2017 Tri-C JazzFest Cleveland
June 22-22, 2017
Although the Newport and Reno festivals have had a longer track record, there are many intriguing connections between the Detroit
and Tri-C jazz festivals, both of which are celebrating their 38th birthdays this season. Fostering a strong educational component, both concerns sponsor associated events throughout the year. Furthermore, Tri- C's current director Terri Pontremoli served many years as the artistic director for the Detroit festival. This might have some bearing on the current direction she has taken the Cleveland festival. In 2014, festivities moved from the main college campus to the Playhouse Square theater district, as well as moving from an April event to one in June. By doing so, a free outdoor component could be part of an otherwise ticketed festival.
This year the giant outdoor stage featured seventeen regional acts over the course of two days. Nonetheless, with a packed schedule of paid indoor concerts concurrently running all day Saturday, it might have proven a bit too much competition for the event's own good. It is almost as if there were two distinct crowds on hand, one casually taking in whatever was happening on the free stage and the other with tickets in hand for Saturday's cavalcade in the theaters. Another idea popular with Detroit's fans is the talk tent featuring interviews and discussions with the artists. In its debut this year in Cleveland, it didn't appear to quite hit the momentum it deserves as a viable activity.
Although this reviewer has spoken these words about this festival before, they bear repeating. Be it a caveat of the college or the big-name sponsors, there seems to be a tendency in recent years to put much more emphasis on big shows with artists of limited jazz appeal. As such, the following commentary does not include coverage of performances by Boney James, Norman Brown, Chris Botti, or Boz Scaggs. In addition, it should be noted that most of the indoor performances were set up in two-hour blocks, pairing like artists for their own separate, hour-long sets. While packing in a lot of music, it also meant for a particularly long day on Saturday without much down time for breaks or sustenance.
Friday evening's main event was billed as Terence Blanchard
's Blue Note Sessions. With a title that was a bit misleading, Blanchard elucidated how director Taylor Hackford gained the services of the trumpeter for his film The Comedian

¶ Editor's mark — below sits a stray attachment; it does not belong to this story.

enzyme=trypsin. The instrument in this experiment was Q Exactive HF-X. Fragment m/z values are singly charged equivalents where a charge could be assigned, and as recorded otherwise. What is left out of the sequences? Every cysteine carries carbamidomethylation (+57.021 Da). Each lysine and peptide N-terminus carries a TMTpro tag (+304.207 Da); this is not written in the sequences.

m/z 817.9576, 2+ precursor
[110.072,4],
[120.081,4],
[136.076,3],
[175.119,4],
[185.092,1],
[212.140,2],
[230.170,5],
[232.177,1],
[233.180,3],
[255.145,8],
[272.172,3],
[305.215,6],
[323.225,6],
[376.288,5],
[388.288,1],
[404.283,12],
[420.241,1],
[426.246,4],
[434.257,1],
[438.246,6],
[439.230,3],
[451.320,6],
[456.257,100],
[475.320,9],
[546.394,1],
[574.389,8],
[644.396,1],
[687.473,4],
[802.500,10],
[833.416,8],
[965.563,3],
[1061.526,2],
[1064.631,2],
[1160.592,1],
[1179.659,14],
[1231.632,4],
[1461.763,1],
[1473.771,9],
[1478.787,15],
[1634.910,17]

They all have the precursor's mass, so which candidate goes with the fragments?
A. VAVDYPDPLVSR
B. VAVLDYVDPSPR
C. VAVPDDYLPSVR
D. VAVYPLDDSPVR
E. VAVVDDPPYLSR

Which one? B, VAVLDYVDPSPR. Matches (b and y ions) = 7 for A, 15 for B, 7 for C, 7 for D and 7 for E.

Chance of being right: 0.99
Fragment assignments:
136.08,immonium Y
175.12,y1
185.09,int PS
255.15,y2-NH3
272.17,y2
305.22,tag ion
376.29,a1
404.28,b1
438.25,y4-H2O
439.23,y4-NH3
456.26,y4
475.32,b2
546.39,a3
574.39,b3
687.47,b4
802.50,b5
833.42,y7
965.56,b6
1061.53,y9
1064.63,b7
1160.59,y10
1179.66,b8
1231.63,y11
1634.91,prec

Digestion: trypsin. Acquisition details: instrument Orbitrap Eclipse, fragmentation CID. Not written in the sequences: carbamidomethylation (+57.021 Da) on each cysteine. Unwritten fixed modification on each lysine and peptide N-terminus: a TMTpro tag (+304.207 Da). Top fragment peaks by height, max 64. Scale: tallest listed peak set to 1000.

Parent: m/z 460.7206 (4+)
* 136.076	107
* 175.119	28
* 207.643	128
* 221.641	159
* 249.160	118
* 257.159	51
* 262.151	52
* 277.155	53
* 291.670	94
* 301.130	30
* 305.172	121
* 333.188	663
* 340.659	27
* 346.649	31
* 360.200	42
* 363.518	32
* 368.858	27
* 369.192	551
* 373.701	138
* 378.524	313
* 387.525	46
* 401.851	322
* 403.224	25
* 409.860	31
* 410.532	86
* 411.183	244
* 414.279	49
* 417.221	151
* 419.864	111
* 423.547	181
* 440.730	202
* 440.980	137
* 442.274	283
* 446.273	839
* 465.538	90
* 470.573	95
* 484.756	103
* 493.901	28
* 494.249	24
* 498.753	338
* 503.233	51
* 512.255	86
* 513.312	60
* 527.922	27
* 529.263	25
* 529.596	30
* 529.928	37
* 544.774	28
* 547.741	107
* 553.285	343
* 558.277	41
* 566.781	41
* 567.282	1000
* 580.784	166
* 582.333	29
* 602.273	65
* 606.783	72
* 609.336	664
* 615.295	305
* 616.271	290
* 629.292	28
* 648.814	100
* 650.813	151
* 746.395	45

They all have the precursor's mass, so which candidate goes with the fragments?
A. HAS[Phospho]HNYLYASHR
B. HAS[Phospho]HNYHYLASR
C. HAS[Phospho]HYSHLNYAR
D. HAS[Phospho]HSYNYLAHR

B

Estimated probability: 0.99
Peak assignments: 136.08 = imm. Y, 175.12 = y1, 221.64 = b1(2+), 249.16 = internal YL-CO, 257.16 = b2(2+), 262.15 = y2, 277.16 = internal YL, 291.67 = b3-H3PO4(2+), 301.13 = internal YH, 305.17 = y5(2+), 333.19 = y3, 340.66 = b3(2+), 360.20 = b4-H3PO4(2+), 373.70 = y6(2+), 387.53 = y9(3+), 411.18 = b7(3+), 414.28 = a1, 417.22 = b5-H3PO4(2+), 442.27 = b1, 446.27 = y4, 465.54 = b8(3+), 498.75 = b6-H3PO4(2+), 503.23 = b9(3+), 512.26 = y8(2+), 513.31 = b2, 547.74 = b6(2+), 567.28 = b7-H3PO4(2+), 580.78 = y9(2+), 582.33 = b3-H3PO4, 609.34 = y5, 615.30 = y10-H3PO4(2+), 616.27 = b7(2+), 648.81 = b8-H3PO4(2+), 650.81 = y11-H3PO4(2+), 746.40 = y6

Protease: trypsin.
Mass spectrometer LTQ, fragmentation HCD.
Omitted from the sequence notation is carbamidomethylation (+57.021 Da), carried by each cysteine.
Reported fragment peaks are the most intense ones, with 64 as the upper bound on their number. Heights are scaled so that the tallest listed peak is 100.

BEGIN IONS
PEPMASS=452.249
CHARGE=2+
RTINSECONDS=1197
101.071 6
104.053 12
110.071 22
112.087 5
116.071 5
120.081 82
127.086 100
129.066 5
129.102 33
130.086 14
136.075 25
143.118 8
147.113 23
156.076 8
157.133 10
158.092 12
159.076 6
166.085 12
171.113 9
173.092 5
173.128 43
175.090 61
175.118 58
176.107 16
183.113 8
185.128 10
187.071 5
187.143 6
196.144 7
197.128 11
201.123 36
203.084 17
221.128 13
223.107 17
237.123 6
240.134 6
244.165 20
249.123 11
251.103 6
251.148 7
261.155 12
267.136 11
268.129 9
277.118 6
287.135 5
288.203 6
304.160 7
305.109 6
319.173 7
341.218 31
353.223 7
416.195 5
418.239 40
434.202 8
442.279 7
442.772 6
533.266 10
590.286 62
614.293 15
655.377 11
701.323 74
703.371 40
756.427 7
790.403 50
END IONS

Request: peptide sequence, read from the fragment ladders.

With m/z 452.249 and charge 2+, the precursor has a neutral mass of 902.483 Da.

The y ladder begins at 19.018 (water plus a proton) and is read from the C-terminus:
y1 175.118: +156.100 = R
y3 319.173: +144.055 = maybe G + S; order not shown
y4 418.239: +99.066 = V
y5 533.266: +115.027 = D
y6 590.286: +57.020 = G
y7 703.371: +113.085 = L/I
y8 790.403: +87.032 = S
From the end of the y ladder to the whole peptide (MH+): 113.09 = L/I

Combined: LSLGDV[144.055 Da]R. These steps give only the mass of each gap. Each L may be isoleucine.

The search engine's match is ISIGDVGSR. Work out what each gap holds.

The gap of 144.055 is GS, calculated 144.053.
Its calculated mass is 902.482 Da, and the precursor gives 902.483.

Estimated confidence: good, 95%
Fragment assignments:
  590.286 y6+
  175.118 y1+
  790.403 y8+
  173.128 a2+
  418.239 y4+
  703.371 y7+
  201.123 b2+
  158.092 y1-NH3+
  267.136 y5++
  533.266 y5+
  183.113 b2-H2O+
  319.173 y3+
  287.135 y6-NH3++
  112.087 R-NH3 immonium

. A fan of the classic Blue Note sound, Hackford explained that he wanted something in a similar vein for the soundtrack. Much of what the sextet played consisted of untitled scores from the film, although Blanchard set up most of them by describing the associated scenes in the movie. Added to the front line, alto saxophonist Khari Allen Lee and tenor great Ravi Coltrane
made the most of their time in the spotlight. Wisely, Blanchard offered Kenny Barron
a featured spot, with the pianist joining forces with bassist David Pulphus
and drummer Carl Allen
on a gorgeous reading of "Isfahan." A titillating idea that just so happened to jell surprisingly well, the brief set went off without a hitch, with Coltrane stealing the show on several occasions.
Giving a nod to female jazz musicians, the first pairing on Saturday's schedule were separate sets by vocalist Alicia Olatujah and Jane Bunnett
with her group Maqueque. Up first was Olatujah, a singer relatively new on the scene and who seemed to touch on many styles throughout her performance. Not so much jazz-based but shaped by soul stylings, Olatujah's best moments came with her update of Michael Jackson's "Human Nature" and a jubilant take on Djavan's "Serrado" complete with Portuguese lyrics.
Although her work at times can be mercurial while being emotionally detached, Jane Bunnett has never found a better showcase for her talents than in the group of Cuban women that make up her sextet Maqueque. Everything from the writing to the musicianship was nothing short of exhilarating during this, one of the best sets of the festival. Pianist Danae Olano was a marvel, throwing down montuno riffs with the same fluency as she rendered her classically-imbued solos. On bata, congas, and cajon, percussionist Magdelys Savigne added just the right textures to the ensemble, while offering inspired vocals on "Ain't No Sunshine When She's Gone." Violinist and vocalist Elizabeth Rodriquez formed a simpatico front line with Bunnett, who split her time between soprano saxophone and flute.